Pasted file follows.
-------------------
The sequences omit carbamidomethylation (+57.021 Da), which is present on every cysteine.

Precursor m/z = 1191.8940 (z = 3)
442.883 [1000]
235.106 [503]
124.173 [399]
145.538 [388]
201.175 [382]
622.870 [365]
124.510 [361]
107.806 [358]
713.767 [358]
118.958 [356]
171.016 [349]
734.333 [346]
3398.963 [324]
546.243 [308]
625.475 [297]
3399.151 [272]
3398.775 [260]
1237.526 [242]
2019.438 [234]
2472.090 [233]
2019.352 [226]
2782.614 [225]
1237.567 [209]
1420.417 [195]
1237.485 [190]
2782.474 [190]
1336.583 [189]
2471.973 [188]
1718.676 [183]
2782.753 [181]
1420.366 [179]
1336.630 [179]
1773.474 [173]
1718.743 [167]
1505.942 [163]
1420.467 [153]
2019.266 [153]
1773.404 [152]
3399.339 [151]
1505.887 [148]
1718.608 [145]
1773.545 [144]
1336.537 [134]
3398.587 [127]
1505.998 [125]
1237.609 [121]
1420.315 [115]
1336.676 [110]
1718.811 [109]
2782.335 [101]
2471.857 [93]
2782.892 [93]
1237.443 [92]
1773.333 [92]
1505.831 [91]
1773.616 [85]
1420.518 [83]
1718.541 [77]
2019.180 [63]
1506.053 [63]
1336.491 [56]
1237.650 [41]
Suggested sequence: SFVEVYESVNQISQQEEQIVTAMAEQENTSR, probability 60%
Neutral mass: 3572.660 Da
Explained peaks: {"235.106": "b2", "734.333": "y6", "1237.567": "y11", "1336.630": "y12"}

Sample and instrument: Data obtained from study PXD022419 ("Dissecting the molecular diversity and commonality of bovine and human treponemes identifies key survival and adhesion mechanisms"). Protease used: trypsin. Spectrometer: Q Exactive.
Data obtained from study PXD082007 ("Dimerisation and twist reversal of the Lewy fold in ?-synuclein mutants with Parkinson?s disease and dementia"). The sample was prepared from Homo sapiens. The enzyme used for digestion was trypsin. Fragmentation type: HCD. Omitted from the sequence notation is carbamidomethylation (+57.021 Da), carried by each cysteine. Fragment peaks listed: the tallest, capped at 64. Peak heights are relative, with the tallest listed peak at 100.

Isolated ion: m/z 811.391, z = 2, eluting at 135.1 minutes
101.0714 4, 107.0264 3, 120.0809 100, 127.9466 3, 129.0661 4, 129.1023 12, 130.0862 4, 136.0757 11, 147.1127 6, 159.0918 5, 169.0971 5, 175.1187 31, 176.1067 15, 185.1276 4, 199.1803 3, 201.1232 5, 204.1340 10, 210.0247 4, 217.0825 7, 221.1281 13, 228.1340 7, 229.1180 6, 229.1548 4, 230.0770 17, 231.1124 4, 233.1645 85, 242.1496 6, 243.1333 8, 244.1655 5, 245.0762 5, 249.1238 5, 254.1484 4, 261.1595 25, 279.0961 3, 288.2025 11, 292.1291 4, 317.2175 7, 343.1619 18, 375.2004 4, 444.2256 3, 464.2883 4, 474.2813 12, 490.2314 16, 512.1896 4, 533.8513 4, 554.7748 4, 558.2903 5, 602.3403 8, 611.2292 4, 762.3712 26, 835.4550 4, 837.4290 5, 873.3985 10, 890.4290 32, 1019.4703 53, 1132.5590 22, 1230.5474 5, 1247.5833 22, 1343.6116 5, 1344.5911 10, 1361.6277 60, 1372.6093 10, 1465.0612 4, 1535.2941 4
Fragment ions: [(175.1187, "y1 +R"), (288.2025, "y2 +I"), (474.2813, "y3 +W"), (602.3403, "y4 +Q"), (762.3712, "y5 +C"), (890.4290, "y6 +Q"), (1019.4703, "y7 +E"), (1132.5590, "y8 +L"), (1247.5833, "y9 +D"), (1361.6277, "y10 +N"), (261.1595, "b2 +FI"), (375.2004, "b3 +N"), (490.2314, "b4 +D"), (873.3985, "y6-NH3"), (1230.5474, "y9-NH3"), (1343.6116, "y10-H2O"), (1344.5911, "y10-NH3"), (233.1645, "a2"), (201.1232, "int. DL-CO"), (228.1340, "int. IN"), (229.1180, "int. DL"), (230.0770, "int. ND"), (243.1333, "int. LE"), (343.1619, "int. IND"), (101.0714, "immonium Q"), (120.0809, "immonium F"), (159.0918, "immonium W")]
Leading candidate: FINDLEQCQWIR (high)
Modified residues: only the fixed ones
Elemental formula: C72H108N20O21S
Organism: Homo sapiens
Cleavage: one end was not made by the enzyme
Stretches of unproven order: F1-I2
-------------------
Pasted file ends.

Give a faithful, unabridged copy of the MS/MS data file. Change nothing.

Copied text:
The sequences omit carbamidomethylation (+57.021 Da), which is present on every cysteine.

Precursor m/z = 1191.8940 (z = 3)
442.883 [1000]
235.106 [503]
124.173 [399]
145.538 [388]
201.175 [382]
622.870 [365]
124.510 [361]
107.806 [358]
713.767 [358]
118.958 [356]
171.016 [349]
734.333 [346]
3398.963 [324]
546.243 [308]
625.475 [297]
3399.151 [272]
3398.775 [260]
1237.526 [242]
2019.438 [234]
2472.090 [233]
2019.352 [226]
2782.614 [225]
1237.567 [209]
1420.417 [195]
1237.485 [190]
2782.474 [190]
1336.583 [189]
2471.973 [188]
1718.676 [183]
2782.753 [181]
1420.366 [179]
1336.630 [179]
1773.474 [173]
1718.743 [167]
1505.942 [163]
1420.467 [153]
2019.266 [153]
1773.404 [152]
3399.339 [151]
1505.887 [148]
1718.608 [145]
1773.545 [144]
1336.537 [134]
3398.587 [127]
1505.998 [125]
1237.609 [121]
1420.315 [115]
1336.676 [110]
1718.811 [109]
2782.335 [101]
2471.857 [93]
2782.892 [93]
1237.443 [92]
1773.333 [92]
1505.831 [91]
1773.616 [85]
1420.518 [83]
1718.541 [77]
2019.180 [63]
1506.053 [63]
1336.491 [56]
1237.650 [41]
Suggested sequence: SFVEVYESVNQISQQEEQIVTAMAEQENTSR, probability 60%
Neutral mass: 3572.660 Da
Explained peaks: {"235.106": "b2", "734.333": "y6", "1237.567": "y11", "1336.630": "y12"}

Sample and instrument: Data obtained from study PXD022419 ("Dissecting the molecular diversity and commonality of bovine and human treponemes identifies key survival and adhesion mechanisms"). Protease used: trypsin. Spectrometer: Q Exactive.
Data obtained from study PXD082007 ("Dimerisation and twist reversal of the Lewy fold in ?-synuclein mutants with Parkinson?s disease and dementia"). The sample was prepared from Homo sapiens. The enzyme used for digestion was trypsin. Fragmentation type: HCD. Omitted from the sequence notation is carbamidomethylation (+57.021 Da), carried by each cysteine. Fragment peaks listed: the tallest, capped at 64. Peak heights are relative, with the tallest listed peak at 100.

Isolated ion: m/z 811.391, z = 2, eluting at 135.1 minutes
101.0714 4, 107.0264 3, 120.0809 100, 127.9466 3, 129.0661 4, 129.1023 12, 130.0862 4, 136.0757 11, 147.1127 6, 159.0918 5, 169.0971 5, 175.1187 31, 176.1067 15, 185.1276 4, 199.1803 3, 201.1232 5, 204.1340 10, 210.0247 4, 217.0825 7, 221.1281 13, 228.1340 7, 229.1180 6, 229.1548 4, 230.0770 17, 231.1124 4, 233.1645 85, 242.1496 6, 243.1333 8, 244.1655 5, 245.0762 5, 249.1238 5, 254.1484 4, 261.1595 25, 279.0961 3, 288.2025 11, 292.1291 4, 317.2175 7, 343.1619 18, 375.2004 4, 444.2256 3, 464.2883 4, 474.2813 12, 490.2314 16, 512.1896 4, 533.8513 4, 554.7748 4, 558.2903 5, 602.3403 8, 611.2292 4, 762.3712 26, 835.4550 4, 837.4290 5, 873.3985 10, 890.4290 32, 1019.4703 53, 1132.5590 22, 1230.5474 5, 1247.5833 22, 1343.6116 5, 1344.5911 10, 1361.6277 60, 1372.6093 10, 1465.0612 4, 1535.2941 4
Fragment ions: [(175.1187, "y1 +R"), (288.2025, "y2 +I"), (474.2813, "y3 +W"), (602.3403, "y4 +Q"), (762.3712, "y5 +C"), (890.4290, "y6 +Q"), (1019.4703, "y7 +E"), (1132.5590, "y8 +L"), (1247.5833, "y9 +D"), (1361.6277, "y10 +N"), (261.1595, "b2 +FI"), (375.2004, "b3 +N"), (490.2314, "b4 +D"), (873.3985, "y6-NH3"), (1230.5474, "y9-NH3"), (1343.6116, "y10-H2O"), (1344.5911, "y10-NH3"), (233.1645, "a2"), (201.1232, "int. DL-CO"), (228.1340, "int. IN"), (229.1180, "int. DL"), (230.0770, "int. ND"), (243.1333, "int. LE"), (343.1619, "int. IND"), (101.0714, "immonium Q"), (120.0809, "immonium F"), (159.0918, "immonium W")]
Leading candidate: FINDLEQCQWIR (high)
Modified residues: only the fixed ones
Elemental formula: C72H108N20O21S
Organism: Homo sapiens
Cleavage: one end was not made by the enzyme
Stretches of unproven order: F1-I2